Monday, June 7, 2010


Random strangers often comment on my public transit cane, and immediately start recommending a acupuncturist/therapeutic touch practitioner/ear candler/what ever kind of whatever that saved their lives. When I say "I have MS, that probably isn't going to help me." they all put on this sad frown and say "Oh, that's too bad. You look so good though!"

You. Look. So. Good.

The four words I fucking can't stand any more. They rank right up there with

It could be worse.


Look on the brightside. (Okay, that's five words and I cheated. Fucking sue me.)

What I really want to say is

"WHAT the fuck did you think someone with MS should look like?"

but what comes out is

"Thank you."

I think I make Joe uncomfortable with my cavalier attitude about future disability.

I often say things like "That'll give you practice for when I can no longer lift my arms." or "I think I should get a scooter now to practice for the wheelchair I'm going to end up in."

I'm trying to be realistic about this. While it's certainly not guaranteed, it's not outside the realm of possibility.

I'm okay with this bit of information. Novantrone (mitoxantrone) saved my life and having a 0.8% chance of leukemia is way better than the alternative.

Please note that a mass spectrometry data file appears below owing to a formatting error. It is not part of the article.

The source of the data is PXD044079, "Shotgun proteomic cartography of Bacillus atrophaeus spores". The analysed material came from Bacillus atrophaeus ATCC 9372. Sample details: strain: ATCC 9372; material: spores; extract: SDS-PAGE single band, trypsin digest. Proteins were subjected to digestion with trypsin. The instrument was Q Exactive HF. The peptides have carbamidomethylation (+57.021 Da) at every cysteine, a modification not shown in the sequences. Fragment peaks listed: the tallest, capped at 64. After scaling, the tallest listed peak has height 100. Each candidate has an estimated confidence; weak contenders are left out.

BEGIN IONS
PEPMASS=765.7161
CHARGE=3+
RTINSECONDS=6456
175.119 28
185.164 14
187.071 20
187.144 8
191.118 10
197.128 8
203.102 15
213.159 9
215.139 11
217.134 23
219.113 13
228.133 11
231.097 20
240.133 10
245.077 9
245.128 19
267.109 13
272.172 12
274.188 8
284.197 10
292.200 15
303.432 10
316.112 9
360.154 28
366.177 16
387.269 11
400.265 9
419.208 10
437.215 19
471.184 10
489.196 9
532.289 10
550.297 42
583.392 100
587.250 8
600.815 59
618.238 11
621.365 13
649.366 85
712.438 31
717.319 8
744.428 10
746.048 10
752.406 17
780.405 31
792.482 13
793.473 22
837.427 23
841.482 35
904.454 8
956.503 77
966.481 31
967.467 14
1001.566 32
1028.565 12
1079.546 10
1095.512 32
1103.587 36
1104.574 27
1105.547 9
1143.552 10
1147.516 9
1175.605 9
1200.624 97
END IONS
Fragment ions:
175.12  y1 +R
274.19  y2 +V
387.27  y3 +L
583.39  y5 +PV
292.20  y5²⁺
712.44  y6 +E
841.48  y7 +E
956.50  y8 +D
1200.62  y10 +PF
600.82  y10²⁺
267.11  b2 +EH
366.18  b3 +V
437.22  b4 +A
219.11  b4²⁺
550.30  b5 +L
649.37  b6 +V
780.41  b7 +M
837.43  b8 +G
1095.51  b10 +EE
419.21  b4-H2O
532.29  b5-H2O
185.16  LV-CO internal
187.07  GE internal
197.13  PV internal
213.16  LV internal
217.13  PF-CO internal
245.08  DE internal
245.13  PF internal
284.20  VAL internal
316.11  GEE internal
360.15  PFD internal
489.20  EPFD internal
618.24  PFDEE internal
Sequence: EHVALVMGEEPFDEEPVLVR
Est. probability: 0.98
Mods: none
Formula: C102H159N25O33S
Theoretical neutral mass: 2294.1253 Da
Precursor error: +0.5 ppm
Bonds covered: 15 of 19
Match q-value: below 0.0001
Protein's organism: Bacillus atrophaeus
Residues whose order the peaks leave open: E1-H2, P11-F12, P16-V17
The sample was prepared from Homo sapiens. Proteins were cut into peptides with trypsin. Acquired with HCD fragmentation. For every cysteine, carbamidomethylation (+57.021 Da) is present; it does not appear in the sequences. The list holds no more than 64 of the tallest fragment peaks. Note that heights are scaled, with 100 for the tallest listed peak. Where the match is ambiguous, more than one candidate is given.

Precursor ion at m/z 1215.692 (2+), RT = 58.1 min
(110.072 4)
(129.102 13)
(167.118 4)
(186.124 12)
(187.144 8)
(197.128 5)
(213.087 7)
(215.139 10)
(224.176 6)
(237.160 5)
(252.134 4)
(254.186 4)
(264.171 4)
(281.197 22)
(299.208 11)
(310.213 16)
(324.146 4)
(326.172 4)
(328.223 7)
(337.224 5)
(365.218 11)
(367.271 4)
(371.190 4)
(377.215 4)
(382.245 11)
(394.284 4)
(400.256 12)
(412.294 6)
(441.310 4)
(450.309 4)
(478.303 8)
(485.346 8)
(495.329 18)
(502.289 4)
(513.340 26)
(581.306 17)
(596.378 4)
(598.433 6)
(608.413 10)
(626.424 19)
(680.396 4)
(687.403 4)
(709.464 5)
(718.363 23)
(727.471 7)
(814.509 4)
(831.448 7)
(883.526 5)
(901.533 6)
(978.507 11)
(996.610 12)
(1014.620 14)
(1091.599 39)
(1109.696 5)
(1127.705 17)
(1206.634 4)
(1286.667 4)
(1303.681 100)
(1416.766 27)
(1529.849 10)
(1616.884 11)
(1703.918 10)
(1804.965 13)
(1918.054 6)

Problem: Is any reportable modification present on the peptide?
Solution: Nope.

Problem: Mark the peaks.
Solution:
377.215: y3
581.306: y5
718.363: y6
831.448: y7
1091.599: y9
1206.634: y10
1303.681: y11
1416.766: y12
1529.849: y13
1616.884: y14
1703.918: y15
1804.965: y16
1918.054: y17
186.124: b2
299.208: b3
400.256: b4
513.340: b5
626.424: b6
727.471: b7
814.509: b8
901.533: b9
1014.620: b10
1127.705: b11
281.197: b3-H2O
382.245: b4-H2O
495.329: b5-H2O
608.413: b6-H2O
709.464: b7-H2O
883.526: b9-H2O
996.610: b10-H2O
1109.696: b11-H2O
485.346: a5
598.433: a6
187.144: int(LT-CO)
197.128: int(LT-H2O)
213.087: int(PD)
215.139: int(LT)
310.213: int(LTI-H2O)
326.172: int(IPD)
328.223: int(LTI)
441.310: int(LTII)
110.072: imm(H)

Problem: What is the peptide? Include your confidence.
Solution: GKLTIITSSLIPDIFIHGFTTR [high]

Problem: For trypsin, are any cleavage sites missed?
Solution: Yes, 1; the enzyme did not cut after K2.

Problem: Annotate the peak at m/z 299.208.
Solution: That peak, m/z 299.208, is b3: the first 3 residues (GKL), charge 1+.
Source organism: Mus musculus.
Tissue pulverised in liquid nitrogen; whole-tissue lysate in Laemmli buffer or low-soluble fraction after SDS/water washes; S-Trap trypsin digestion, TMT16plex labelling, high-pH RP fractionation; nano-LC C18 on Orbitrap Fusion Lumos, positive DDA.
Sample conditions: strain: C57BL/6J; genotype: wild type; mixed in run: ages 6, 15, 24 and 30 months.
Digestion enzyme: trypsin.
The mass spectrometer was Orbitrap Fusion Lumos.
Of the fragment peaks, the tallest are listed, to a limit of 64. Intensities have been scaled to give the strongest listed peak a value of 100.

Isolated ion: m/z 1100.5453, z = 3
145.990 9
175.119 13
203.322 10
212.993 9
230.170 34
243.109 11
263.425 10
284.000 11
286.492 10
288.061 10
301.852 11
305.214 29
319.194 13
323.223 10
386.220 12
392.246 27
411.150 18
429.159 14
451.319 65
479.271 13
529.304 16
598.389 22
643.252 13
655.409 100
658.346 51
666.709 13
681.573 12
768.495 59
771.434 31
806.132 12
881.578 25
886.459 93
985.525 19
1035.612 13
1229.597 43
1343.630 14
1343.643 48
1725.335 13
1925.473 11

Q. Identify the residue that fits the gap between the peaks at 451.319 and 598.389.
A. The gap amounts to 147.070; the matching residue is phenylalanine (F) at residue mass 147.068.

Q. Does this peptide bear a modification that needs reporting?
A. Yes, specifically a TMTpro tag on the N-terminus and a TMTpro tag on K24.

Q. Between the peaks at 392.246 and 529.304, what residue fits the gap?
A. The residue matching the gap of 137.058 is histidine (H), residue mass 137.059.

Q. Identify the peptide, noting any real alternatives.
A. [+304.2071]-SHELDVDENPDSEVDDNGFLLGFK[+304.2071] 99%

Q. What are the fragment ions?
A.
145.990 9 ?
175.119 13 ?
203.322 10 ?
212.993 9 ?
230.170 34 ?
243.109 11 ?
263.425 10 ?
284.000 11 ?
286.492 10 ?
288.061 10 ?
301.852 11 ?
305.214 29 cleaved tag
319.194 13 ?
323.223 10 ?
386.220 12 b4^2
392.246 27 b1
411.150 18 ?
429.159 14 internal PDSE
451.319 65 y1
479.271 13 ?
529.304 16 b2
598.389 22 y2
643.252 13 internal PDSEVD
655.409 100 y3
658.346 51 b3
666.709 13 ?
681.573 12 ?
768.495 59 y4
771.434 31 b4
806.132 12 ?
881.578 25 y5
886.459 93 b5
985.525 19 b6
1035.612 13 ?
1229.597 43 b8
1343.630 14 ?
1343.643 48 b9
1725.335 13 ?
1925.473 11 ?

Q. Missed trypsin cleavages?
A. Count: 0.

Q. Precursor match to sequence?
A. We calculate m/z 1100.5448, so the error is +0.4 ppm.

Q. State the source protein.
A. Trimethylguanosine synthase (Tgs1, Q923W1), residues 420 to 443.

I suddenly got really bored of this so I quit.


  1. What is a public transit cane? Is it different than a regular cane? I have many, even a super cool electric blue one that folds up in my backpack.

  2. A public transit cane is a cane that I only use on public transit, because I rarely need to use any assistive device off the bus.

    It's a fold up cane, but it's all black and has tonnes of chips and scrapes from being dropped a hundred times.

  3. When or if you feel like you're having trouble getting around, get in touch with me about why I think the whole idea that one has to progress from cane to walker to scooter to (gasp!) wheelchair is total punitive sick-role bullshit.

    In other words, I got a Colours Razorblade the second the fatigue and balance issues started keeping me at home, because damned if I'm going to go through the whole rigamorole ("No! You don't GET a wheelchair yet! You have to use a scooter first!") because I don't technically "have to" use the wheelchair "yet." Learning how to handle an ultralight manual chair while you can still get up if you flip it over is, trust me, very much for the best.